In 1816, Richard, seventh Viscount Fitzwilliam of Merrion, bequeathed his works of art and library to the University of Cambridge.
Viscount Fitzwilliam was an alumnus of Trinity Hall, and also a Grand Tourist with a passion for collecting. He felt strongly that the University should have its own museum, not only for the display of works of art, but also with its own library. A princely sum of £100,000 was provided to build an unforgettable monument which would be, above all, a place of learning as well as one of the most magnificent galleries of its day.
The Fitzwilliam bequest included 144 pictures, among them Dutch paintings he inherited through his maternal grandfather, Sir Matthew Decker, and masterpieces by Titian, Veronese and Palma Vecchio that he bought from the Orléans sales in London.
During a lifetime of collecting he filled more than 500 folio albums with engravings, forming an extensive collection of prints by the most celebrated artists, including a series of etchings by Rembrandt that was unsurpassed in England at that time.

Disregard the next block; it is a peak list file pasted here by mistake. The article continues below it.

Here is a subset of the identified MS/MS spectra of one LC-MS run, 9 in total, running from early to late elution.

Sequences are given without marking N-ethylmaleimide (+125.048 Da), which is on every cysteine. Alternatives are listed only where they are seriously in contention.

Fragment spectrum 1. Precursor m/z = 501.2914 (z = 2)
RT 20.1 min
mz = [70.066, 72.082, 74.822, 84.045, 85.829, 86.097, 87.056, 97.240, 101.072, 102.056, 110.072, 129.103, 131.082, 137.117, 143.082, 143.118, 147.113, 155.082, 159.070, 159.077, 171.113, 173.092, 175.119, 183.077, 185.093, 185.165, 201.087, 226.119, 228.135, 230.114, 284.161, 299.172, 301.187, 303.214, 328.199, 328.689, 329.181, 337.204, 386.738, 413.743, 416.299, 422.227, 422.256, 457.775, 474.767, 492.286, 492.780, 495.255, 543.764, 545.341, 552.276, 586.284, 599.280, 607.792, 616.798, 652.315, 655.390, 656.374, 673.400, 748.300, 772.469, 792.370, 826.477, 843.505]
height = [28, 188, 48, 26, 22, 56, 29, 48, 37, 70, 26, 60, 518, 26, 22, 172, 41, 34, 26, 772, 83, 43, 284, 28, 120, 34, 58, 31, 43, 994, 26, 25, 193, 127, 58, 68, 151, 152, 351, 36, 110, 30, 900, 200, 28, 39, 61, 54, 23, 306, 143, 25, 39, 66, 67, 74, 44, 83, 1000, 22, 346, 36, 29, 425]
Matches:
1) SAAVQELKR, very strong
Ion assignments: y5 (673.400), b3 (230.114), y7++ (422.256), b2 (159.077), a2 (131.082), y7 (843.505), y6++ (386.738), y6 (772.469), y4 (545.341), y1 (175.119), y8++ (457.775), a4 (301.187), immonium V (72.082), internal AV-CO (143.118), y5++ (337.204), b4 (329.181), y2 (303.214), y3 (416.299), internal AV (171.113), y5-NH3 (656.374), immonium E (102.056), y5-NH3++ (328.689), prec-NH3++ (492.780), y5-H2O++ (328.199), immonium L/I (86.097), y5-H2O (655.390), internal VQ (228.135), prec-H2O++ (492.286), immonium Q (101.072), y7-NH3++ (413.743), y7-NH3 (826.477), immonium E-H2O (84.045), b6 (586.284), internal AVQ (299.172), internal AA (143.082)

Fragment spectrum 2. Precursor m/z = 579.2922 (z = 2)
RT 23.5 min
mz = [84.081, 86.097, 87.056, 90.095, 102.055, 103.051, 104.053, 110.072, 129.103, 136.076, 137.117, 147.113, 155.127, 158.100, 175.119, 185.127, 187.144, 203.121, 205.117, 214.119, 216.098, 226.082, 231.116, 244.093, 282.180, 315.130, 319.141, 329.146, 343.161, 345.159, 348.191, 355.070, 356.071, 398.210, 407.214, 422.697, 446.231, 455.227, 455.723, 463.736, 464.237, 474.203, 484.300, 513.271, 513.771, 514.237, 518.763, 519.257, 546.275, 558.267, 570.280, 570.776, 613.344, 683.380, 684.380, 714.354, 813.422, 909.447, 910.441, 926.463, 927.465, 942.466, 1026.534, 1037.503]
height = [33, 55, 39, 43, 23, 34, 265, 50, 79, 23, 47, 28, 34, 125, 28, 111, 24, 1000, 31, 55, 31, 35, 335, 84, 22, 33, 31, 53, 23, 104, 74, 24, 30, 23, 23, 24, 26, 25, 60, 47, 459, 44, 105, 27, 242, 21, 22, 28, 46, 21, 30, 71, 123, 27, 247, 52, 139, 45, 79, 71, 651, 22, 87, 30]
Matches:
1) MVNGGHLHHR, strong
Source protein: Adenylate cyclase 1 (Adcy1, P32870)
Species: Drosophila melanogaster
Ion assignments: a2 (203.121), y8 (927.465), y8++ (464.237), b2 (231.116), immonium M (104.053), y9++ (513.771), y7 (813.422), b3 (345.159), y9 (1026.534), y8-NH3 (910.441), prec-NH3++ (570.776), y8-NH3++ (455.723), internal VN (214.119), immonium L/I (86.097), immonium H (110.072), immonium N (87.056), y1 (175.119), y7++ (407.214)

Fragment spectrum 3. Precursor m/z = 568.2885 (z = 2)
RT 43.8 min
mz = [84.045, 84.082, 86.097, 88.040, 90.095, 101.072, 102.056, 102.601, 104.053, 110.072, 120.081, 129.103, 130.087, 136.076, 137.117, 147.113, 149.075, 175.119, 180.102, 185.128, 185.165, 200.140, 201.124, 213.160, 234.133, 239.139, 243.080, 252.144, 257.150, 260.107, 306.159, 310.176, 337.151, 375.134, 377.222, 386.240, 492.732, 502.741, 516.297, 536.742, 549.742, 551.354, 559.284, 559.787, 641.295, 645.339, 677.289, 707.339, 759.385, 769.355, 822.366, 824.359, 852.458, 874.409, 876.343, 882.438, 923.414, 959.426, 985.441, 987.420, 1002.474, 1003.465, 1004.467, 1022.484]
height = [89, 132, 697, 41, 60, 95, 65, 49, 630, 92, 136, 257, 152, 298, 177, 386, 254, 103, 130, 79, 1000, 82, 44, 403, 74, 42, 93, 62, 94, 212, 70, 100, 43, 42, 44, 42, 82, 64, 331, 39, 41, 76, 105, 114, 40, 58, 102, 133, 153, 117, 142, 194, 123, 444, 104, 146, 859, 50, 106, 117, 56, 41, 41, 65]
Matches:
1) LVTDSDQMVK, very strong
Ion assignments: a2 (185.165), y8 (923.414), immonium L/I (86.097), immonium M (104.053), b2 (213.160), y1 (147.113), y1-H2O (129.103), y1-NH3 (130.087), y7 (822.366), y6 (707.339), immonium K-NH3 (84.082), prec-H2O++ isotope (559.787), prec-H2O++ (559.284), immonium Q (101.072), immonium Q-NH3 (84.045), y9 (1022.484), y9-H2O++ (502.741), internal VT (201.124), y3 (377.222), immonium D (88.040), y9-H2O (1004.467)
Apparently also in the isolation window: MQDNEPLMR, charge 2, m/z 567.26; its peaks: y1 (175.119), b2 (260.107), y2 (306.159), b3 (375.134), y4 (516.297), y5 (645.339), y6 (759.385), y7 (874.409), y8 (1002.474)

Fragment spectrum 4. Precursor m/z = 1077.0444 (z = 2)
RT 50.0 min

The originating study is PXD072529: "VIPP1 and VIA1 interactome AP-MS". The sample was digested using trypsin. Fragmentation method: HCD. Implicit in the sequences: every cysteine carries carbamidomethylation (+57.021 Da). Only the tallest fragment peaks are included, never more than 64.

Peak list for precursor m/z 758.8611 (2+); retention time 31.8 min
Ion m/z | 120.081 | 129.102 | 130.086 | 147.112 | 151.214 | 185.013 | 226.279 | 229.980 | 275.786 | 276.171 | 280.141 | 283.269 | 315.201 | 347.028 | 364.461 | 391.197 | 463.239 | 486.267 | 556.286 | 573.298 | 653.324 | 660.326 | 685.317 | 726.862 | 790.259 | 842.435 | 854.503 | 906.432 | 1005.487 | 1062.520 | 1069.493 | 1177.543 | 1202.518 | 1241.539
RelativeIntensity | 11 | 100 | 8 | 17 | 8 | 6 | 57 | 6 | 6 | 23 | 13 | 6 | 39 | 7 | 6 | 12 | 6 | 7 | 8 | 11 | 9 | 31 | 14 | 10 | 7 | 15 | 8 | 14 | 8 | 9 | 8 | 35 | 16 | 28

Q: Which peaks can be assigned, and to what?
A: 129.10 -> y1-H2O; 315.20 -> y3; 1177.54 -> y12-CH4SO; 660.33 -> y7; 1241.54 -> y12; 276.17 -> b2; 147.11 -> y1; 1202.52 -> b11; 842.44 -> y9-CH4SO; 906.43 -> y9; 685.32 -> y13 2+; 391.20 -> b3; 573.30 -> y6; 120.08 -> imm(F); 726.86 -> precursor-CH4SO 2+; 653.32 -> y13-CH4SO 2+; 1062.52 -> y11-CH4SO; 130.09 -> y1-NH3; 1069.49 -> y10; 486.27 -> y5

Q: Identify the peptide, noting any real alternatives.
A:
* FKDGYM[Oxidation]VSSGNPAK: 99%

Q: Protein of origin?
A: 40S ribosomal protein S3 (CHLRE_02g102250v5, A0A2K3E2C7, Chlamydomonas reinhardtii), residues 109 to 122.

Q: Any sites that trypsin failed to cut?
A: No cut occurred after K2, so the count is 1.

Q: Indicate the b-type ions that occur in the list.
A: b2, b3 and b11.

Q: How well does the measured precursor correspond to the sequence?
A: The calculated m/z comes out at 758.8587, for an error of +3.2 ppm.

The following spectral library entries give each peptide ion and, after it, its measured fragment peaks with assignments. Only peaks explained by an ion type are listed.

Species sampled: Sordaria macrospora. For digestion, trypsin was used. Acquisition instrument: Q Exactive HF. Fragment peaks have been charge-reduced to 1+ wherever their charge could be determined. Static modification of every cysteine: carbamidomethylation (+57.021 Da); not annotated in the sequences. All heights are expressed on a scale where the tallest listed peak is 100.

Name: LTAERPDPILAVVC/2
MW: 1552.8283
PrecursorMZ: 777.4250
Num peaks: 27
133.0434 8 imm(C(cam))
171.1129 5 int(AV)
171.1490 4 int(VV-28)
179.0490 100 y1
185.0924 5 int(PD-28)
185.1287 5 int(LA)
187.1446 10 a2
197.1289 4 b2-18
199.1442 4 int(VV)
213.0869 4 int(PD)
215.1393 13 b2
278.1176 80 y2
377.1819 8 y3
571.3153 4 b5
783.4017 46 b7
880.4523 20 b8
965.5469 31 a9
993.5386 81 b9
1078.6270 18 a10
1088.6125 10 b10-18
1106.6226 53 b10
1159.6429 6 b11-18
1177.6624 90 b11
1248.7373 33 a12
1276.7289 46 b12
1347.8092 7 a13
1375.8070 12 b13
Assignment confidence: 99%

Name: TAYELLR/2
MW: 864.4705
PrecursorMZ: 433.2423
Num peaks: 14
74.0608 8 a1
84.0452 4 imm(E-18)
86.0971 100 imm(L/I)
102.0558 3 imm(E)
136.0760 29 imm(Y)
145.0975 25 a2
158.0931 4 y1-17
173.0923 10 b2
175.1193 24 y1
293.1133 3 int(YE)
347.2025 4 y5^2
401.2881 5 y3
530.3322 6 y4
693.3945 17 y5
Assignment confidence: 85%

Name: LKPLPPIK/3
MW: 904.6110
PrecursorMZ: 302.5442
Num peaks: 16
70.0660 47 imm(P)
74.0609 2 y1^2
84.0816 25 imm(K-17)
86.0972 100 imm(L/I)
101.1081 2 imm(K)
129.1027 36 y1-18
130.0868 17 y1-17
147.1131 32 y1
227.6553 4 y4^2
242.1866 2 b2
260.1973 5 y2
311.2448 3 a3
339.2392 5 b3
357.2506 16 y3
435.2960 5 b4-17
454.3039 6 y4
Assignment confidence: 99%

His particular passion was for literary and musical manuscripts. His library held 130 medieval manuscripts and a collection of autographed music by Handel, Purcell and other composers which have guaranteed the Museum a place among the great music libraries of the world.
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